Derek Fisher (fifth game of the Western semi-finals, 2004)

Another classic of that select group of unexpected heroes who has also had moments of glory in the playoffs and has resolved on the horn. The 15 points per game in the 2001 playoffs are a great example of how he transformed into a key man in the finals, in addition to that 2 + 1 in the third game of the 2010 Finals against the Celtics, one after conceding the 8 triples from a Ray Allen he defended and a match in which at the conclusion and as revealed by Phil Jackson, he could not hold back his tears. He was also essential in Game 4 of 2009 against the Magic. There, Fisher first forced extra time with an unappealable triple against Jameer Nelson and then sentenced with another after receiving a pass from a Kobe who could well have fouled Nelson himself. However, the shot over the horn that demonstrated the iconic character of this player took place against the Spurs, in an ugly and rough game in which there were few points and it seemed that a jump shot by Tim Duncan with Shaquille on top left everything seen for judgment. The 3-2 was 0.4 hundredths behind the Texans, and Gary Payton, who had arrived with Karl Malone that year in Los Angeles, had to call a timeout when he could not find a partner. "Whoever you see alone, you pass it," Phil Jackson told him, seeing that there were up to three men chasing Kobe, the man par excellence for those types of pitches. The ball then reached Fisher, who resolved in time. Something spectacular that allowed the Lakers to go ahead in the tie and settle at the Staples, heading to their fourth Finals in five years after finishing Garnett's Wolves in the Western Finals. Of course, they lost the ring to, you know, the Pistons.

Kobe Bryant (fourth game of the first round of the West, 2006)

One of the most famous winners in the playoffs in NBA history. And one of the most visited on YouTube. The Lakers had achieved a 2-1 lead in the first round of the West in an absolutely unexpected way, starting as seventh and facing the Suns of Seven Seconds or Less, the second of the West. A victory in Game 4 could give an almost definitive 3-1 lead, but the Lakers were behind in the light. Phoenix looked for Nash to close the game from the staff, but Smush Parker stole the ball, Devean George enabled Kobe and he resolved against a table forcing overtime. And the best was yet to come: in overtime, Luke Walton (time has passed, yes) caused a jump between two with Nash himself, and the ball went to Kobe with a few seconds to go. The guard, defended by Raja Bell throughout a game in which he had foul problems, scored on the horn causing one of the biggest explosions of jubilation that Staples has experienced. The Lakers went 3-1 in the series, but fell in the next three games even though they were really close in the sixth, resolved in overtime in favor of the Suns who could with Kobe's 50 points. It was the end of 2005-06 for Los Angeles. Yes, that of Kobe's 35.4 average points, 62 in three quarters against the Mavericks (who were Finalists, by the way) or 81 points in a game. A historic season that ended earlier than the Black Mamba expected.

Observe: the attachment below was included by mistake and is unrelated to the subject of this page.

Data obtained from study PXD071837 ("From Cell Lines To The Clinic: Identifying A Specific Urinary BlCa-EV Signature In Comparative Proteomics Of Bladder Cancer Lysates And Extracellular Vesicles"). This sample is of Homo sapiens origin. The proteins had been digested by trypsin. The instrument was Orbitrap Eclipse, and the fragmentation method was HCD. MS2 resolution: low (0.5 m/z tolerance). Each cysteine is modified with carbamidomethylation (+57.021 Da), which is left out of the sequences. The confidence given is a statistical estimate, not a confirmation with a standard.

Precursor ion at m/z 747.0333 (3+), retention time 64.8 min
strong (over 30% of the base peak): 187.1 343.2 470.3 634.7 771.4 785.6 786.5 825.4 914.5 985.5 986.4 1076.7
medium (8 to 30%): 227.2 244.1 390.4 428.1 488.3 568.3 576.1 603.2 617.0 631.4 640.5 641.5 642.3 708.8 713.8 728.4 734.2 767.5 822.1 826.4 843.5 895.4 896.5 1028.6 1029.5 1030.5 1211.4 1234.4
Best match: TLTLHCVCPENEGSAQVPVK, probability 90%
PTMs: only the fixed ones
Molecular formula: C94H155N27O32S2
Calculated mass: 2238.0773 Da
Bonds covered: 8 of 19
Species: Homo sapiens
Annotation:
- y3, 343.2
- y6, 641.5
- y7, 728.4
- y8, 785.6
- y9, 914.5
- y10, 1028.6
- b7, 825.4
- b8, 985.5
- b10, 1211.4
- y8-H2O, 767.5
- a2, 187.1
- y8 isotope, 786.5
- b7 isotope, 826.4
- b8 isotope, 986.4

Ron Artest (Game 5 of the Western Finals, 2010)

Another unexpected lead and another shot over the horn. Although, unlike the other three, in this one the Lakers were not behind on the scoreboard. Again with the Suns as rivals, this time the Angelenos were the favorites to qualify for their third Finals in a row. The series had started 2-0 for them, but Nash and company made the tables in Arizona and a triple by Jason Richardson set the tables with 3.5 seconds to go. Artest then emerged from the timeout, picking up the offensive rebound from Kobe's whimsical shot and winning the game for the Lakers. In addition, he sentenced the Suns in the sixth game of the West finals with 25 points and 4 of 7 in triples and accompanied by the 33.7 + 7.2 + 8.3 of a superhuman Kobe in the series. And, even better, he scored a triple in Game 7 of the Finals against the Celtics that gave the Lakers the sixteenth and so far the last ring in their history.Anthony Davis (second game of the 2020 West Finals)

The last great feat. The Lakers have had to wait a decade to resolve a game again with a basket on the horn, but they have done it with power forward. It is also true that since 2010, the Lakers have not been real championship candidates and have been absent from the playoffs for six years in a row. Davis joins a select group that includes just six players (counting West and Baylor) and is one of five to have scored a triple winner over the horn in a conference finals. The previous one was LeBron in 2009 and in 2002 the aforementioned Horry did. The power forward scored the last 10 points for the Angelenos and made it 2-0. The Nuggets scored 16 points but were hit in the final second. Again, on the horn. And with a basket for the history of the Lakers. One more.